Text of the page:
Bertha and Bertman by Zsolt Pozgai

Drama/ 1 Man, 1 Woman/ Full Length, Two Acts

Synopsis: Bertha, a nurse, lives peacefully in her apartment in Austria. She has had no success in finding a partner, but has resigned herself to the situation. One day, an unexpected guest arrives. Her love from grammar school — an established, wealthy man, youthful and athletic. But lonely. He lives with his mother, who is terminally ill. He needs somebody, a partner who loves him.

Bertha welcomes him. They live together. The man takes her on fabulous journeys. They sometimes visit his mother in the hospital. She is glad that her son is happy and has found someone.

Bertha and Bertman’s sexual, physical encounters are wonderful. Everything is perfect.

Then Bertman’s mother dies. Bertman thanks Bertha for everything she has done for him. Bertha realizes that the man was with her only to calm down his mother, to demonstrate that he had a partner, would have children, and his mother would have grandchildren. He pretended to enjoy their encounters, and pretended to be in love. But it was all a ruse.

Bertha is devastated. She kills the man. Everything she thought to be true, has turned out to be a lie. There is no mercy.

This drama is based on a real story.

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Performance rights must be secured before production
Contact information:
Amateur and professional rights:
Zsolt Pozsgai
H-7630 Pécs, Tétény u. 28.
Ph.: 00-36-30-2791324

About the Playwright: Award-winning dramatist Zsolt Pozsgai’s plays have been seen worldwide. He is a winner of the European Drama Award, and three-time winner of the Hungarian Playwright’s Competition. Liselotte in May, his most performed play, premiered at the Deutsches Theater, Budapest, Hungary, in May, 2002 and has since been seen in over 22 stagings from New York City to Geneva, Switzerland to Vancouver, Canada. By the end of 2014, 57 of Pozsgai’s pieces, including tragedies, comedies, farces, and plays with music, had been performed in 87 theatres. He has also worked widely as a stage director, and as a writer and director for film and TV.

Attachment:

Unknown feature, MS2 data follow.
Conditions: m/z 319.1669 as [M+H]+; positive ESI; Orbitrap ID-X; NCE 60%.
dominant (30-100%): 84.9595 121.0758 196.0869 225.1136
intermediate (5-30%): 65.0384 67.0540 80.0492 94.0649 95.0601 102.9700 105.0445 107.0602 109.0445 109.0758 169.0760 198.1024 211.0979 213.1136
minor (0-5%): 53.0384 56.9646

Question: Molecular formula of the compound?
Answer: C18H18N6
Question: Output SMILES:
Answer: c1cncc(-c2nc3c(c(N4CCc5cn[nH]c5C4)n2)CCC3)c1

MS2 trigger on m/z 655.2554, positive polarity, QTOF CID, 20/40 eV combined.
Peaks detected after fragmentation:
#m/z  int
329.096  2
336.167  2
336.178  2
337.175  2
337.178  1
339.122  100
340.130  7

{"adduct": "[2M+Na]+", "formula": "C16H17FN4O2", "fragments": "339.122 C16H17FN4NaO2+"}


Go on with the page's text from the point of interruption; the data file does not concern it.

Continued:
Bertha and Bertman will premiere in Budapest, Hungary in February, 2022.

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Notes: Atomic Field

Persons in the Play:


DELORES LONG, 55, his wife

WINSTON LONG, 33, his son, a history professor at a small Southern college

MARISA LOUISE LONG, 31, his daughter

SETTING: The elder Long’s home in the North Georgia Mountains. There is a large combination sitting/dining area adjoined by a kitchen with an attached screened-in porch and front patio/main entrance.To the side is the hibakusha station, a podium with a lectern light and microphone backed by a screen.

TIME: Spring and Summer, 1985

In the event of production, the following statement must appear in the program:

“Hibakusha testimonies of Takehiko Sakai, Eiko Taoka, Hiroko Fukada, Keiko Matsuda, Takeo Watanabe, and Akira Ishida are presented through the auspices of the Hiroshima/Nagasaki Live Computer Conference and the Karome Computer Network in Hiroshima. Atomic Field was written with the support of a Japan Foundation Artists Fellowship.”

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Notes: Babes in America

Playing Time: 90-100 minutes

Setting: The present

Cast (6+):

2 women 40-50
1 woman about 16

2 men 40-50
1 man about 18

1 Shadow, either gender, may be doubled

Set: 1 interior/exterior set, suitable for black box